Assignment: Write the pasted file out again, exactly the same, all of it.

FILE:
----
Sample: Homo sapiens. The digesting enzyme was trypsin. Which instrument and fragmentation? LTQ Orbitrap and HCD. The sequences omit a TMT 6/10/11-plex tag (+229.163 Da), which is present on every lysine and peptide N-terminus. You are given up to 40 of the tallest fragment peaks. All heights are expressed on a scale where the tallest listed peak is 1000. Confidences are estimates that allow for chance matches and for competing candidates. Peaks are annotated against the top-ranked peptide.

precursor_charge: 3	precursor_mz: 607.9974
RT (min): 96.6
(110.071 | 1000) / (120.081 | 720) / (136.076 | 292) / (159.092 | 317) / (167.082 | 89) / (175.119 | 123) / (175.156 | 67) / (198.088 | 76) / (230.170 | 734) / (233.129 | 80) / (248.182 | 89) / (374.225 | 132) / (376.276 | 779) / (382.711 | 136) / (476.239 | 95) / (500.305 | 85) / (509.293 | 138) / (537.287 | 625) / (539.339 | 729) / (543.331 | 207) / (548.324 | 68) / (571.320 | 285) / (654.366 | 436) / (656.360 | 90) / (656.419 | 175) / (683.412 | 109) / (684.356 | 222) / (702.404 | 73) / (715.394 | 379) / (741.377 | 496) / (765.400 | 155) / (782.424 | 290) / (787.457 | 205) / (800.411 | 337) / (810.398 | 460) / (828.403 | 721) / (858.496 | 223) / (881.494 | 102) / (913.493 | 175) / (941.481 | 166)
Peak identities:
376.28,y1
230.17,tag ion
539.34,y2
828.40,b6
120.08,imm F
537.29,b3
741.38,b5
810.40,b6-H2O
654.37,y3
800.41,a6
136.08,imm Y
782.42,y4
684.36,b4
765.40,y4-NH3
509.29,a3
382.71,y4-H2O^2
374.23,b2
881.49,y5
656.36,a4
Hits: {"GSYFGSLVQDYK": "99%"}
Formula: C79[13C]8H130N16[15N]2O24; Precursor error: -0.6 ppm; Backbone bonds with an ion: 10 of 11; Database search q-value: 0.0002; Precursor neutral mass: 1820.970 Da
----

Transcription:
Sample: Homo sapiens. The digesting enzyme was trypsin. Which instrument and fragmentation? LTQ Orbitrap and HCD. The sequences omit a TMT 6/10/11-plex tag (+229.163 Da), which is present on every lysine and peptide N-terminus. You are given up to 40 of the tallest fragment peaks. All heights are expressed on a scale where the tallest listed peak is 1000. Confidences are estimates that allow for chance matches and for competing candidates. Peaks are annotated against the top-ranked peptide.

precursor_charge: 3	precursor_mz: 607.9974
RT (min): 96.6
(110.071 | 1000) / (120.081 | 720) / (136.076 | 292) / (159.092 | 317) / (167.082 | 89) / (175.119 | 123) / (175.156 | 67) / (198.088 | 76) / (230.170 | 734) / (233.129 | 80) / (248.182 | 89) / (374.225 | 132) / (376.276 | 779) / (382.711 | 136) / (476.239 | 95) / (500.305 | 85) / (509.293 | 138) / (537.287 | 625) / (539.339 | 729) / (543.331 | 207) / (548.324 | 68) / (571.320 | 285) / (654.366 | 436) / (656.360 | 90) / (656.419 | 175) / (683.412 | 109) / (684.356 | 222) / (702.404 | 73) / (715.394 | 379) / (741.377 | 496) / (765.400 | 155) / (782.424 | 290) / (787.457 | 205) / (800.411 | 337) / (810.398 | 460) / (828.403 | 721) / (858.496 | 223) / (881.494 | 102) / (913.493 | 175) / (941.481 | 166)
Peak identities:
376.28,y1
230.17,tag ion
539.34,y2
828.40,b6
120.08,imm F
537.29,b3
741.38,b5
810.40,b6-H2O
654.37,y3
800.41,a6
136.08,imm Y
782.42,y4
684.36,b4
765.40,y4-NH3
509.29,a3
382.71,y4-H2O^2
374.23,b2
881.49,y5
656.36,a4
Hits: {"GSYFGSLVQDYK": "99%"}
Formula: C79[13C]8H130N16[15N]2O24; Precursor error: -0.6 ppm; Backbone bonds with an ion: 10 of 11; Database search q-value: 0.0002; Precursor neutral mass: 1820.970 Da